Lithium Ion Batteries Get a Recharge

- March 31st, 2010

“What you’re looking for is lithium development companies that can play that role producing inexpensive battery grade lithium . . . It’s companies similar to the ones we have under coverage like Western Lithium Corp (TSX-V:WLC), Rodinia Minerals Inc (TSX-V:RM) and Salares Lithium Inc. (TSX-V:LIT).”

By Dave Brown – Exclusive to Lithium Investing News

lithium vanadium phosphate cathode use in batteries will improve  powerLast week, the lithium analyst at Byron Capital Markets, Jon Hykawy, participated in a Globe and Mail lunch forum and an interview with The Energy Report discussing progress and development of lithium-ion battery technology.

An advancement of interest was the significant amount of research in using lithium-vanadium phosphate cathodes in batteries. The optimum goal is to produce a lithium battery that generates relatively high voltage with significant energy content because voltage equates somewhat directly to power out of a battery. Mr. Hykawy was optimistic about these prospects, “It can hold more per charge than the standard lithium cobalt oxide battery that’s out there…. It has a higher voltage—around 4.7 volts or 4.8 volts—compared to about the 3.7 that the standard battery produces today. It also has about 22 percent more energy content.”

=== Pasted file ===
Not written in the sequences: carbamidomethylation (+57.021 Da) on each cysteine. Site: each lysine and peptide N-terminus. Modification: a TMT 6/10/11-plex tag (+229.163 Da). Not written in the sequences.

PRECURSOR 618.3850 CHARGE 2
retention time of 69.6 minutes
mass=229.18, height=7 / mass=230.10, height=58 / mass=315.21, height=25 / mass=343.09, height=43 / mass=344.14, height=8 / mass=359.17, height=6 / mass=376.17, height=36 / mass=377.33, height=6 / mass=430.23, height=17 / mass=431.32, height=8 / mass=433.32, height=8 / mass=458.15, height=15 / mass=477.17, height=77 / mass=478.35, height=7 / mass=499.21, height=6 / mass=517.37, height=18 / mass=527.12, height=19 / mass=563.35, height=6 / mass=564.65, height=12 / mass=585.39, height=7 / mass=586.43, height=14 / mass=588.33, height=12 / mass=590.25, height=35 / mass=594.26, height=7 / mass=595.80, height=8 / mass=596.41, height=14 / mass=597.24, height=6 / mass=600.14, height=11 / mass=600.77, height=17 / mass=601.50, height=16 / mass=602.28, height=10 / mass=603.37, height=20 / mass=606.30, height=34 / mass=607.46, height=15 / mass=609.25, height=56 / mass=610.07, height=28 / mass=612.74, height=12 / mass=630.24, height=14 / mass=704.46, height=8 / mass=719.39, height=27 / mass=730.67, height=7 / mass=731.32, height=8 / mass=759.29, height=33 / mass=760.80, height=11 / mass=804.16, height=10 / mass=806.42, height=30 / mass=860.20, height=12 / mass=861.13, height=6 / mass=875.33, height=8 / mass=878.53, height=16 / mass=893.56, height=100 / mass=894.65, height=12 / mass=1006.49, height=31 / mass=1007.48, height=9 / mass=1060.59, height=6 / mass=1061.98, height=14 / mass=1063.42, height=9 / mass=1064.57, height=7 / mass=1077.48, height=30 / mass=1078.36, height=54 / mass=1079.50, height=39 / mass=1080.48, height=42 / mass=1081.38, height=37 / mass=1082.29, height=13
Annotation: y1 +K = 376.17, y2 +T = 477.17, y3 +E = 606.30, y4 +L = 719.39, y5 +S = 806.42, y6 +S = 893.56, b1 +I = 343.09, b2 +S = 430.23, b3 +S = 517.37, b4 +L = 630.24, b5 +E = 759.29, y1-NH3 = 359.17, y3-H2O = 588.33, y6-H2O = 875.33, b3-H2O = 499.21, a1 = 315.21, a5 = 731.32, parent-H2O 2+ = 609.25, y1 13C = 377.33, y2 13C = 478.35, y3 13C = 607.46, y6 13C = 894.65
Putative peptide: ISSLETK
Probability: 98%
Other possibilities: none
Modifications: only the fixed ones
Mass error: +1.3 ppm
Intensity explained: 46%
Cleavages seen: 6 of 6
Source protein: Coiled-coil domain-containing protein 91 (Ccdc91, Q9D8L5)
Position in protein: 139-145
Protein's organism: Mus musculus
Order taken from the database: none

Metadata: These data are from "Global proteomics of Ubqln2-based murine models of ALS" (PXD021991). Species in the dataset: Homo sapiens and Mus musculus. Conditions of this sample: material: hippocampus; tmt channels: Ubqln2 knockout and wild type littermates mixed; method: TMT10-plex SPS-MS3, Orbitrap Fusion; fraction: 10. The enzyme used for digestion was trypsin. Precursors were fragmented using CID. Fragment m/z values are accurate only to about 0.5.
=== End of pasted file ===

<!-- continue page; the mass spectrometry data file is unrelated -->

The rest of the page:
Mr. Hykawy also shared his interest and optimism for South American brine producers and explorers.  For the longer term lithium investors, he suggested, “What you’re looking for is lithium development companies that can play that role producing inexpensive battery grade lithium. That largely consists of brine and clay producers. That’s the basket that we’re referring to. It’s companies similar to the ones we have under coverage like Western Lithium Corp (TSX-V:WLC), Rodinia Minerals Inc (TSX-V:RM) and Salares Lithium Inc. (TSX-V:LIT).”

Company News

On Tuesday, Nissan Motor Co (TYO:7201) announced the price of its battery-powered hatchback Leaf at nearly a 50 percent markup to the Prius in Japan, and near a 30 percent increase over the world’s most popular hybrid car in the US.  However, the effective cost to consumers will be lower in both Japan and the United States because of heavy government subsidies in the early years of sales for plug-in battery-powered vehicles.  In the US market, federal tax credits will allow consumers to purchase at about a 10 percent premium to the Prius, not including state incentives. State tax credits in California, the top alternative car market in the US, could reduce the price to US $20,280, which is less than the sticker price of a basic Prius at about $23,000.

The Leaf is set to reach the market in Japan and the United States in December and European prices are expected to be announced in the coming weeks.  This week has seen the market respond positively to the announcement, resulting in the share price appreciation from ¥ 783 to ¥ 801 for the end of Wednesday’s trading session.